Hungarian parliamentary election, 1990

Hungarian parliamentary election, 1990
25 March and 8 April 1990

All 386 seats in the National Assembly
194 seats needed for a majority
Turnout 65.11% and 45.54%
  First party Second party Third party
Leader József Antall János Kis Vince Vörös
Leader since 21 October 1989 23 February 1990 23 March 1989
Last election Did not exist Did not exist Did not exist
Seats won 165 94 44
Seat change Increase165 Increase94 Increase44
Popular vote 1,213,820 1,050,440 576,256
Percentage 24.72% 21.40% 11.74%

  Fourth party Fifth party Sixth party
Leader Rezső Nyers Viktor Orbán Sándor Keresztes
Party MSZP Fidesz KDNP
Leader since 9 October 1989 List leader 30 September 1989
Last election 288 seats, 99.1% Did not exist Did not exist
Seats won 33 22 21
Seat change Decrease255 Increase22 Increase21
Popular vote 534,897 439,448 317,183
Percentage 10.89% 8.95% 6.46%

Results of SMCs

Prime Minister before election

Miklós Németh

Elected Prime Minister

József Antall

This article is part of a series on the
politics and government of
Foreign relations

Parliamentary elections were held in Hungary on 25 March 1990, with a second round of voting taking place in all but five single member constituencies on 8 April.[1][2] They were the first completely free and competitive elections to be held in the country since 1945, and only the second free elections in the country's history. The conservative, nationalist Hungarian Democratic Forum (MDF) beat the liberal and more internationalist Alliance of Free Democrats, which had spearheaded opposition to Communist rule in 1989, to become the largest party in parliament. The Hungarian Socialist Party, the former Communist party, suffered a crushing defeat, winning only 33 seats for fourth place.

MDF leader József Antall became prime minister in coalition with the Christian Democratic People's Party and Independent Smallholders' Party.


Hungary's transition to a Western-style democracy was one of the smoothest among the former Soviet bloc. By late 1988, activists within the party and bureaucracy and Budapest-based intellectuals were increasing pressure for change. Some of these became reformist social democrats, while others began movements which were to develop into parties. Young liberals formed the Federation of Young Democrats (Fidesz); a core from the so-called Democratic Opposition formed the Association of Free Democrats (SZDSZ), and the national opposition established the Hungarian Democratic Forum (MDF).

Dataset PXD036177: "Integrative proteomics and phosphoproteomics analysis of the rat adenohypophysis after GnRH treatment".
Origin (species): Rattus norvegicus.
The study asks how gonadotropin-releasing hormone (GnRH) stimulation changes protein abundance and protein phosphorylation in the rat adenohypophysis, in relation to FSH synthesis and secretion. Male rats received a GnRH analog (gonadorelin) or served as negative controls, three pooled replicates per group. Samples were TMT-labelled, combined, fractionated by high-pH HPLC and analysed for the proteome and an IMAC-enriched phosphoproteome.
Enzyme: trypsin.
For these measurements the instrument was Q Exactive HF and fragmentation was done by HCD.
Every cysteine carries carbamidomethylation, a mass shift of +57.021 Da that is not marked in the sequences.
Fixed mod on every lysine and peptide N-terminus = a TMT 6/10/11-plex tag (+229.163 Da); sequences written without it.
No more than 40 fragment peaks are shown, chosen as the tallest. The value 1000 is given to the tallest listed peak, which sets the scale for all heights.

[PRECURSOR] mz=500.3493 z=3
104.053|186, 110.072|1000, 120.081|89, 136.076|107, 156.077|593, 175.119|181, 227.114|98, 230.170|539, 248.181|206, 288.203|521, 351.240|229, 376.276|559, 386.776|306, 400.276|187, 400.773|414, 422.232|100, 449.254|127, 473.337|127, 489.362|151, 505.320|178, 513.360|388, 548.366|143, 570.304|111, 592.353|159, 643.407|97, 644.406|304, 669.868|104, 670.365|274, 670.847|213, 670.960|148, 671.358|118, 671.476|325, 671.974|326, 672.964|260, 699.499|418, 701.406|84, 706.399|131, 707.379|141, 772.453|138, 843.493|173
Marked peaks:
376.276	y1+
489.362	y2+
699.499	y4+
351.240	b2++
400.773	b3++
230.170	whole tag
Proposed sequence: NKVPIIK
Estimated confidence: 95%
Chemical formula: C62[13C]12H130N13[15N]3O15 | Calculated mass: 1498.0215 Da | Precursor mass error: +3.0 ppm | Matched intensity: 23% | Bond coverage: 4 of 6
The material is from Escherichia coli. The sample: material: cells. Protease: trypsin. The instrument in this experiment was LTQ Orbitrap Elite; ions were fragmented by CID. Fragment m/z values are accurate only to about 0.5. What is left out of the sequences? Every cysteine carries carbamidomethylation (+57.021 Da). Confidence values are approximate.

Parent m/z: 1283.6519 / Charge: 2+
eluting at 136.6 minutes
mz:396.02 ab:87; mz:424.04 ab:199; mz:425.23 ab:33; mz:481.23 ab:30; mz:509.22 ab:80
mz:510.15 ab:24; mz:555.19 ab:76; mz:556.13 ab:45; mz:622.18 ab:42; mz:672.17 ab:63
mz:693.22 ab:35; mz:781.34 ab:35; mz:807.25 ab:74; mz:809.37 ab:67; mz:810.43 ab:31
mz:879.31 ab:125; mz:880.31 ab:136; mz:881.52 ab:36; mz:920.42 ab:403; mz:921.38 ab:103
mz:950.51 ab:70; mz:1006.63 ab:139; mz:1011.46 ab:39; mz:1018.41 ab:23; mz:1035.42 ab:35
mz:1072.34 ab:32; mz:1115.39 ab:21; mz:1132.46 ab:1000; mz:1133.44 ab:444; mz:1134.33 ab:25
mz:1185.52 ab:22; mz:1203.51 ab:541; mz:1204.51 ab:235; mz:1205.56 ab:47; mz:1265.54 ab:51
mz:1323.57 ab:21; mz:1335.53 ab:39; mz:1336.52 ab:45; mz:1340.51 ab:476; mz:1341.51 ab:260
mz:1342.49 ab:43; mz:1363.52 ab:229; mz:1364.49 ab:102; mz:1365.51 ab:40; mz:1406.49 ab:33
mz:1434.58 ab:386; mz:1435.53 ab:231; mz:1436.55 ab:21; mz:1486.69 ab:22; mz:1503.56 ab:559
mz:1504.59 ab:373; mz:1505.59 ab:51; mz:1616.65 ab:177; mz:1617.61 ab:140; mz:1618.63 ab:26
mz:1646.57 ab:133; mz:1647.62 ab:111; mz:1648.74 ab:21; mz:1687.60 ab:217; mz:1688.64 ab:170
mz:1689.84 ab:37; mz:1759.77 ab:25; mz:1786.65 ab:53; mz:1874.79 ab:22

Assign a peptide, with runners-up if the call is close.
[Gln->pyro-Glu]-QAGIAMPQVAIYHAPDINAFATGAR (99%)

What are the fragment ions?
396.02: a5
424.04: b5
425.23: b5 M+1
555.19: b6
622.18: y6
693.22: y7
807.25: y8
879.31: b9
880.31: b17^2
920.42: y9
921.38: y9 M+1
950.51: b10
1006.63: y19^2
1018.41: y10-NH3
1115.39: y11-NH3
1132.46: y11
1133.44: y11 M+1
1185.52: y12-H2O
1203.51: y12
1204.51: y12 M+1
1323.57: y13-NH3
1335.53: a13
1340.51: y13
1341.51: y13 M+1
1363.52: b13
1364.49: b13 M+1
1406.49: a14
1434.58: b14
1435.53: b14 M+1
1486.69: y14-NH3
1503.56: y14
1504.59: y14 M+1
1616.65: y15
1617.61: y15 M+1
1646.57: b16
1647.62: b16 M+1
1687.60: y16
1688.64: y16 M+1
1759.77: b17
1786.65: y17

Among the organized opposition, Round Table Talks began in March 1989, a series of formalized, orderly and highly legalistic discussions, inspired by the Polish model. At that point, longtime leader János Kádár had been removed from power for almost a year, and the Communists' Central Committee that month admitted the necessity of a multiparty system, with various groups like Fidesz and the Alliance of Free Democrats (SzDSz) having emerged.[3] Mass demonstrations on March 15, the National Day, persuaded the regime to begin negotiations with the emergent non-Communist political forces. A week later, these new movements, at the initiative of the Independent Lawyers’ Forum, formed the Opposition Round Table (Ellenzéki Kerekasztal, EKA), designed to prevent the Communists from trying to maintain power by dividing the opposition, and to establish some degree of unity in the face of the regime’s own reform agenda.[4] The table was composed of a small number of elite organizations, whose grassroots links were poorly developed and whose very existence stemmed in part from the collaboration of key Communist reformers. Specifically, it involved the SzDSz, Fidesz, the Hungarian Democratic Forum (MDF), the Independent Smallholders’ Party (FKgP), the Hungarian People’s Party (MNP), the Endre Bajcsy-Zsilinszky Society, and the Democratic Trade Union of Scientific Workers. At a later stage the Democratic Confederation of Free Trade Unions and the Christian Democratic People's Party (KNDP) were invited.[5]